In this period of large-scale residential migration, many people planning to move are asking themselves: is it better to rent or buy a residence?
No single answer
There is no single answer to this question. Buying or renting a home is a personal choice. Leasing is often done in a short-term perspective while buying is seen as a long-term investment. If the amounts invested by the tenant are for the most part unrecoverable, investments made by an owner in his residence will in part increase the value of the investments.
The choice between buying and renting is also made on the basis of several other factors including the age and marital status of the purchaser, his financial resources and time horizon. A young couple, for example, will become owners to have an asset in which they will raise their children and possibly resell such in the future. Conversely, retirees will often choose to rent for not having to assume the maintenance required by a property in their own name.
Practical calculation method
When considering the only financial component of a purchase or lease, there is a practical method developed by the IQPF (1) to estimate the non-recoverable expenses of a property and thus compare such to those of a rental. This method assumes that the down payment, the "capital" part of the mortgage, and part of the renovations are owner expenses that will be recoverable at the time of resale.
How to proceed?
1. Add up all recurring monthly fees related to the coveted property:
+ General maintenance services
+ Common expenses
+ Monthly renovation costs
= Monthly cost of ownership (A)
Subtract from the market value of the property the mortgage balance and selling costs to obtain the net value of the property (B).
By investing the amount obtained in (B) in his residence, the prospective purchaser waived the return that such an amount would have earned had it been invested in other investment vehicles.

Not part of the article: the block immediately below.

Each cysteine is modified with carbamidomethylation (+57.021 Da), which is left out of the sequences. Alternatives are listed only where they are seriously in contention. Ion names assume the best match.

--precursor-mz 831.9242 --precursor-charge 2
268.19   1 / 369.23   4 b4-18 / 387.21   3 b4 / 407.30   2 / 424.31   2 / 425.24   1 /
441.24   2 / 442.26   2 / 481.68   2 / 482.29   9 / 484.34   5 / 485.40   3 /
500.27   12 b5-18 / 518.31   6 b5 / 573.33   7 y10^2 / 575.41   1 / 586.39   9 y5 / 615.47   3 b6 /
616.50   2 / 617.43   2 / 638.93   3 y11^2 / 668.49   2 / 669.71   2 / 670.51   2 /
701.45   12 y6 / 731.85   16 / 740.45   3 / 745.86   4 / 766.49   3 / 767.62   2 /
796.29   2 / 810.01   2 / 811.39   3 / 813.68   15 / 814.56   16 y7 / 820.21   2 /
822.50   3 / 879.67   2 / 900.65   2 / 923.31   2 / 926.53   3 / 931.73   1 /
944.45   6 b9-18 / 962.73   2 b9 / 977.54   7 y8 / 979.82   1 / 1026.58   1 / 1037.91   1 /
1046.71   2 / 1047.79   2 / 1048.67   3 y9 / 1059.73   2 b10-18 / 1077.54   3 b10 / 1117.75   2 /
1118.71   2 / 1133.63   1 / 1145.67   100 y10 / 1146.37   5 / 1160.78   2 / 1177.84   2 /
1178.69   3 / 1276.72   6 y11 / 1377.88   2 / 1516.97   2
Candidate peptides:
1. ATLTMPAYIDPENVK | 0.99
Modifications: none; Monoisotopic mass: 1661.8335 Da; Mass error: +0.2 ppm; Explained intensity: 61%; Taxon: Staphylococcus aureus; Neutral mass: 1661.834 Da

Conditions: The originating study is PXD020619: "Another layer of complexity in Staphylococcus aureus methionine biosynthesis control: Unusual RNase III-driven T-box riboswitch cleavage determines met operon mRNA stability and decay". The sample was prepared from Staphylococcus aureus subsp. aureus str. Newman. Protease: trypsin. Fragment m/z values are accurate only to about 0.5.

This is called the waiver cost (C).
3. Calculation of the waiver cost (C):
Using the 2016 Projection Assumption Standards (2), the prospective purchaser calculates the return that would have been obtained if it had instead invested the net worth of its property (B) in other investment vehicles, Such as an RRSP / TFSA contribution, a repayment of debts (saved interest costs), or shares or bonds. He adds up the amount of these returns to get his waiver cost (C).
4. Estimate the non-recoverable monthly cost of ownership:
* Monthly waiver cost (C)
* Estimated monthly value of property (3)
* Monthly cost of ownership (A)
Non-recoverable monthly property expense
By having an estimate of the monthly cost of a property, the future purchaser can compare it to that of a rental and thus choose the option that best meets his budgetary constraints.
The owner, on the other hand, can use this estimate to determine the rent he will charge his tenants to cover his non-recoverable costs.
While these calculations predict the cost of a property, the actual real cost may vary considerably from the original data, as estimates are based on future returns. Also the cost of waiver may be very different from one person to another depending on whether the acquirer has higher mortgage costs or is a more or less aggressive investor.
The tax exemption on the capital gain from ownership of the principal residence at the time of resale is another aspect that should not be overlooked either.
I invite you to contact me so that you can make a choice that takes into account both your short and long term objectives while considering financial constraints you may have.
(1) IQPF: Institut Québécois de la Planification Financière (Quebec Institute of Financial Planning)